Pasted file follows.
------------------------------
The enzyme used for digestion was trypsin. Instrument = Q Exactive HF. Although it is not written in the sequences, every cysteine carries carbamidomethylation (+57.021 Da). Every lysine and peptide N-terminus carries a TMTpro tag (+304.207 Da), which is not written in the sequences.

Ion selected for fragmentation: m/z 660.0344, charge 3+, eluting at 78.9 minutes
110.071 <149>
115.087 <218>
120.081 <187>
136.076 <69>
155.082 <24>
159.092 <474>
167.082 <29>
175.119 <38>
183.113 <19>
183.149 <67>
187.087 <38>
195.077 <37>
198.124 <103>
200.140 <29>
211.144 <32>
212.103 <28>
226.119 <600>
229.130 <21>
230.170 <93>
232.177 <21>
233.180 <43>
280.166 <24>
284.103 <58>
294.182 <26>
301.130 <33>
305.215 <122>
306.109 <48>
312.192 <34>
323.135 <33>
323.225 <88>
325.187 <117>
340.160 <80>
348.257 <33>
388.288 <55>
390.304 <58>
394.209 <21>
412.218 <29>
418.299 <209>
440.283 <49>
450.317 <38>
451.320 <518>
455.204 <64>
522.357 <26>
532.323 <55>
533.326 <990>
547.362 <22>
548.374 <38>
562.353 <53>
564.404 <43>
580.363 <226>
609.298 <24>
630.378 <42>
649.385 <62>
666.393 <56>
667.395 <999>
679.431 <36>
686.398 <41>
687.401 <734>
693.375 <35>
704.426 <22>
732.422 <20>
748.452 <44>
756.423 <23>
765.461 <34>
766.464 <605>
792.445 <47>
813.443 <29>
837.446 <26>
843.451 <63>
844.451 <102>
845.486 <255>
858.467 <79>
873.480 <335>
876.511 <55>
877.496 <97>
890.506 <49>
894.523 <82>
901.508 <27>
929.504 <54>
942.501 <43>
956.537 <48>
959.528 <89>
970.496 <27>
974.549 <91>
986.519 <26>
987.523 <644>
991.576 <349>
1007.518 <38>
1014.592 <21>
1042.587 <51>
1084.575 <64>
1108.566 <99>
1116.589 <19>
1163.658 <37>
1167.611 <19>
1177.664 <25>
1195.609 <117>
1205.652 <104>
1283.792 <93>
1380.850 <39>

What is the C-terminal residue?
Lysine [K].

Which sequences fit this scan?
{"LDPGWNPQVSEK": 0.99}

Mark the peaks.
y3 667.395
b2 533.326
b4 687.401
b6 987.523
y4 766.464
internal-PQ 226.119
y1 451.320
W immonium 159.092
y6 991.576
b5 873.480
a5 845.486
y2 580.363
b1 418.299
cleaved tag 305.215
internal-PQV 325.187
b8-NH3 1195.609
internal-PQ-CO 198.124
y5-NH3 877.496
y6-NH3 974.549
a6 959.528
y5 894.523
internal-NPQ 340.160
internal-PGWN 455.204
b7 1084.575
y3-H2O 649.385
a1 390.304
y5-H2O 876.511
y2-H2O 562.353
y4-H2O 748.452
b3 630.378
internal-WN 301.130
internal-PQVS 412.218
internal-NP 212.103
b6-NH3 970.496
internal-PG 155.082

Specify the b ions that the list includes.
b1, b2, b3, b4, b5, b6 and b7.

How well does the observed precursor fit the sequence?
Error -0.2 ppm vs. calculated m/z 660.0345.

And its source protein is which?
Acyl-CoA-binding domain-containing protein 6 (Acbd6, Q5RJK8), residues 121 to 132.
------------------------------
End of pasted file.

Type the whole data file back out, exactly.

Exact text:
The enzyme used for digestion was trypsin. Instrument = Q Exactive HF. Although it is not written in the sequences, every cysteine carries carbamidomethylation (+57.021 Da). Every lysine and peptide N-terminus carries a TMTpro tag (+304.207 Da), which is not written in the sequences.

Ion selected for fragmentation: m/z 660.0344, charge 3+, eluting at 78.9 minutes
110.071 <149>
115.087 <218>
120.081 <187>
136.076 <69>
155.082 <24>
159.092 <474>
167.082 <29>
175.119 <38>
183.113 <19>
183.149 <67>
187.087 <38>
195.077 <37>
198.124 <103>
200.140 <29>
211.144 <32>
212.103 <28>
226.119 <600>
229.130 <21>
230.170 <93>
232.177 <21>
233.180 <43>
280.166 <24>
284.103 <58>
294.182 <26>
301.130 <33>
305.215 <122>
306.109 <48>
312.192 <34>
323.135 <33>
323.225 <88>
325.187 <117>
340.160 <80>
348.257 <33>
388.288 <55>
390.304 <58>
394.209 <21>
412.218 <29>
418.299 <209>
440.283 <49>
450.317 <38>
451.320 <518>
455.204 <64>
522.357 <26>
532.323 <55>
533.326 <990>
547.362 <22>
548.374 <38>
562.353 <53>
564.404 <43>
580.363 <226>
609.298 <24>
630.378 <42>
649.385 <62>
666.393 <56>
667.395 <999>
679.431 <36>
686.398 <41>
687.401 <734>
693.375 <35>
704.426 <22>
732.422 <20>
748.452 <44>
756.423 <23>
765.461 <34>
766.464 <605>
792.445 <47>
813.443 <29>
837.446 <26>
843.451 <63>
844.451 <102>
845.486 <255>
858.467 <79>
873.480 <335>
876.511 <55>
877.496 <97>
890.506 <49>
894.523 <82>
901.508 <27>
929.504 <54>
942.501 <43>
956.537 <48>
959.528 <89>
970.496 <27>
974.549 <91>
986.519 <26>
987.523 <644>
991.576 <349>
1007.518 <38>
1014.592 <21>
1042.587 <51>
1084.575 <64>
1108.566 <99>
1116.589 <19>
1163.658 <37>
1167.611 <19>
1177.664 <25>
1195.609 <117>
1205.652 <104>
1283.792 <93>
1380.850 <39>

What is the C-terminal residue?
Lysine [K].

Which sequences fit this scan?
{"LDPGWNPQVSEK": 0.99}

Mark the peaks.
y3 667.395
b2 533.326
b4 687.401
b6 987.523
y4 766.464
internal-PQ 226.119
y1 451.320
W immonium 159.092
y6 991.576
b5 873.480
a5 845.486
y2 580.363
b1 418.299
cleaved tag 305.215
internal-PQV 325.187
b8-NH3 1195.609
internal-PQ-CO 198.124
y5-NH3 877.496
y6-NH3 974.549
a6 959.528
y5 894.523
internal-NPQ 340.160
internal-PGWN 455.204
b7 1084.575
y3-H2O 649.385
a1 390.304
y5-H2O 876.511
y2-H2O 562.353
y4-H2O 748.452
b3 630.378
internal-WN 301.130
internal-PQVS 412.218
internal-NP 212.103
b6-NH3 970.496
internal-PG 155.082

Specify the b ions that the list includes.
b1, b2, b3, b4, b5, b6 and b7.

How well does the observed precursor fit the sequence?
Error -0.2 ppm vs. calculated m/z 660.0345.

And its source protein is which?
Acyl-CoA-binding domain-containing protein 6 (Acbd6, Q5RJK8), residues 121 to 132.